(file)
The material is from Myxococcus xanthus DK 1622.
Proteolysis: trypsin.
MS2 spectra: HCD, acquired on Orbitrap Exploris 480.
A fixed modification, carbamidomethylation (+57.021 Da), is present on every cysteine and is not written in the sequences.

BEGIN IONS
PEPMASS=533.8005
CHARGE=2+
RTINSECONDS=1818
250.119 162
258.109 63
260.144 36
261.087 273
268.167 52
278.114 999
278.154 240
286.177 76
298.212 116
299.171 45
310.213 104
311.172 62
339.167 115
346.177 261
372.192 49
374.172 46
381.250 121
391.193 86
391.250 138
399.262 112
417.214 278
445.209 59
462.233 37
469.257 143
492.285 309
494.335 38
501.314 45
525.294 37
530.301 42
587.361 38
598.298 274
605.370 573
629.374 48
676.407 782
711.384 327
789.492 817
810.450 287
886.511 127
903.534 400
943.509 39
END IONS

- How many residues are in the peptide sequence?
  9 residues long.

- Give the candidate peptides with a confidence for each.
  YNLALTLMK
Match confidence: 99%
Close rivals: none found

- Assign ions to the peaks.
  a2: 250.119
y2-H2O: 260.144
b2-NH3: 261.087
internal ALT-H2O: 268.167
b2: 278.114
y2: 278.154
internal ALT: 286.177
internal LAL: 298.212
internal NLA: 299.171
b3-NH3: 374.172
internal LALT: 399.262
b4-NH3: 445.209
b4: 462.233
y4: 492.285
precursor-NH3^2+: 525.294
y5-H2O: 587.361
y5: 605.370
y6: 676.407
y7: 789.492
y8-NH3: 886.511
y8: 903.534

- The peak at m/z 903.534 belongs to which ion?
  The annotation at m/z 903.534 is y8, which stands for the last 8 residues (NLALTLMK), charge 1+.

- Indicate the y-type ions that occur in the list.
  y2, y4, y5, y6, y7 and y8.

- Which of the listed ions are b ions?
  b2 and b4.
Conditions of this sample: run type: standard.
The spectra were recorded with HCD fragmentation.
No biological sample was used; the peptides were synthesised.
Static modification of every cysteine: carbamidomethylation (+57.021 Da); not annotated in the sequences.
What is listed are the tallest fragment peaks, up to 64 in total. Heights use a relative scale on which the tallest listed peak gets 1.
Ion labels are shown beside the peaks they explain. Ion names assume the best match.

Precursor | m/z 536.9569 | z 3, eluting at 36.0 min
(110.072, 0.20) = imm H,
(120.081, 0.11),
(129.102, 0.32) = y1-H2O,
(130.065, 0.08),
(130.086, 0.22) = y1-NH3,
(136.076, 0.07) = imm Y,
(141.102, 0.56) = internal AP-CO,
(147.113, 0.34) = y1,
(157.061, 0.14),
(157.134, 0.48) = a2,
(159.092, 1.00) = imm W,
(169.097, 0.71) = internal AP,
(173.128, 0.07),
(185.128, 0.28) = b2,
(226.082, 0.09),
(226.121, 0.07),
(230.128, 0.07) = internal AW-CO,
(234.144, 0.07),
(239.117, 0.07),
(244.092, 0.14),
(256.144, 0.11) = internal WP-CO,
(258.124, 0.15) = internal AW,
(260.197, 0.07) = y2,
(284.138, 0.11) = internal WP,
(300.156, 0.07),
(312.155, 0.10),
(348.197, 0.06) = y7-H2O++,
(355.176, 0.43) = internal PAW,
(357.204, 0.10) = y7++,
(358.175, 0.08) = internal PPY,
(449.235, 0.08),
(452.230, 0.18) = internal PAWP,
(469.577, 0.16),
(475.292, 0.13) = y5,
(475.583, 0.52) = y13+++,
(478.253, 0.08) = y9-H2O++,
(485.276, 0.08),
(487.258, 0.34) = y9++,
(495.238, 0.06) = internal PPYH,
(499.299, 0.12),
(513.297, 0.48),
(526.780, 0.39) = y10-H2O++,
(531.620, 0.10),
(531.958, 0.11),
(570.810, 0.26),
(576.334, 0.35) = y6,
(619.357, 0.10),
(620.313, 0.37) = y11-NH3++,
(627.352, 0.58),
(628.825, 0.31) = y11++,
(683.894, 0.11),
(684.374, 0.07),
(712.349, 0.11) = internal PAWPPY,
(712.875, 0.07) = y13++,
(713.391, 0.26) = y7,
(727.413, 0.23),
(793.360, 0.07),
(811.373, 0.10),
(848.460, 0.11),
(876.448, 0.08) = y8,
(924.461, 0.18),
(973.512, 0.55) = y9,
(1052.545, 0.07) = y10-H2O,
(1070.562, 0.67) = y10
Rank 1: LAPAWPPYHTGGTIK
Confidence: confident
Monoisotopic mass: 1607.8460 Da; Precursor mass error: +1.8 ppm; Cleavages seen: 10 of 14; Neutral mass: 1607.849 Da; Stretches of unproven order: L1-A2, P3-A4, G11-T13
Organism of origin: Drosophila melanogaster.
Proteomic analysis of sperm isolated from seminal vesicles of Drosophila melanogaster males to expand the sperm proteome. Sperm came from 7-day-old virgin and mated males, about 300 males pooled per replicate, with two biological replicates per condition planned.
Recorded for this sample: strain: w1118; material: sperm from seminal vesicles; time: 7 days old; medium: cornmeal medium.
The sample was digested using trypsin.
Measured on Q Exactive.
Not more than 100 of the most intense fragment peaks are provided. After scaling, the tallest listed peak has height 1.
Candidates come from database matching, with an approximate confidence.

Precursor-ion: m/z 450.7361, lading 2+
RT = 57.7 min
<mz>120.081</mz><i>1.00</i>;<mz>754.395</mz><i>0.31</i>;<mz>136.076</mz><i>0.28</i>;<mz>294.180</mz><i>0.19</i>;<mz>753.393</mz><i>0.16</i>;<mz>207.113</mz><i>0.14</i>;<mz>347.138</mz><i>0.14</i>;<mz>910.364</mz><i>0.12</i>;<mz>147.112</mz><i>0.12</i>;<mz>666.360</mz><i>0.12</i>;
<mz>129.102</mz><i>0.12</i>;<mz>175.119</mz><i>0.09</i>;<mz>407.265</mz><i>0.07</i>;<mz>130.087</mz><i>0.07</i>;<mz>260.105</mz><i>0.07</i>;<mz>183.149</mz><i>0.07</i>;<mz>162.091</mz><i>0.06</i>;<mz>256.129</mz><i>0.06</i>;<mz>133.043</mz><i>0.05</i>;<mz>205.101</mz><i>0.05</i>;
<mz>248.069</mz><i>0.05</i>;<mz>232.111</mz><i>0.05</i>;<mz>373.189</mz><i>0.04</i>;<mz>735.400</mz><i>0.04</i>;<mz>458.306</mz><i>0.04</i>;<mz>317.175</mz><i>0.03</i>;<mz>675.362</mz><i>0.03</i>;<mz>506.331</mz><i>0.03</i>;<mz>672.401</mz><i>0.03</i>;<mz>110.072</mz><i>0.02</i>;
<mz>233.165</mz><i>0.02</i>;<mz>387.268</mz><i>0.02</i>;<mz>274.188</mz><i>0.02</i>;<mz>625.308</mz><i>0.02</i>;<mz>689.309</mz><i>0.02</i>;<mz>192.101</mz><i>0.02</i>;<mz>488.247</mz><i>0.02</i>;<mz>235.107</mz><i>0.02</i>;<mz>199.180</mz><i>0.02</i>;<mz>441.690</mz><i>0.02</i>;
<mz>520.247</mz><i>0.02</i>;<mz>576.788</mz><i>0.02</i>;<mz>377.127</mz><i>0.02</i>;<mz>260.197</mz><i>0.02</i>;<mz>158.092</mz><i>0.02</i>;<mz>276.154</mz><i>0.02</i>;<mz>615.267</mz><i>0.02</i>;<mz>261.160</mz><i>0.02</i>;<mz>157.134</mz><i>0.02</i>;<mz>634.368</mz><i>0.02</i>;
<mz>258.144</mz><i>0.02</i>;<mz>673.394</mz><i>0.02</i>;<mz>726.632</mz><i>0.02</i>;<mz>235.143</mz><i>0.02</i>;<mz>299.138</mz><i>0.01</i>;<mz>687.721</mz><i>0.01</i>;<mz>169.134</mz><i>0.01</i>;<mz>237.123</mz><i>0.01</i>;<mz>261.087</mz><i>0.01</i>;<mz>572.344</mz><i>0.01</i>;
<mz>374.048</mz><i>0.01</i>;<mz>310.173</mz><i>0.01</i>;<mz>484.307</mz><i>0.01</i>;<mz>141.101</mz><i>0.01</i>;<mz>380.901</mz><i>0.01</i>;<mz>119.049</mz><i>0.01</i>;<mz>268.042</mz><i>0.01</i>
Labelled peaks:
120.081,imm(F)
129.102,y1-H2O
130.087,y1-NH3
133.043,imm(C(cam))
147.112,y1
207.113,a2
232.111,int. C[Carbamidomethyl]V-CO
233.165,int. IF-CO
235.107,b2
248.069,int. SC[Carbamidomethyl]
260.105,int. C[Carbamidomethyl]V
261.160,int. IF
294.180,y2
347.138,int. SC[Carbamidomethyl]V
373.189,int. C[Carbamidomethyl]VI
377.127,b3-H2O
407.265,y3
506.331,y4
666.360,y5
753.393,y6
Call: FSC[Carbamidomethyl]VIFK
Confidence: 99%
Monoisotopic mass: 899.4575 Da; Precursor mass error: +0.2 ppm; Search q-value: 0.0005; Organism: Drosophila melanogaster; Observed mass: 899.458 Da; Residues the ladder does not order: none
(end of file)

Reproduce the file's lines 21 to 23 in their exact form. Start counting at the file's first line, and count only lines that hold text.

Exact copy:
339.167 115
346.177 261
372.192 49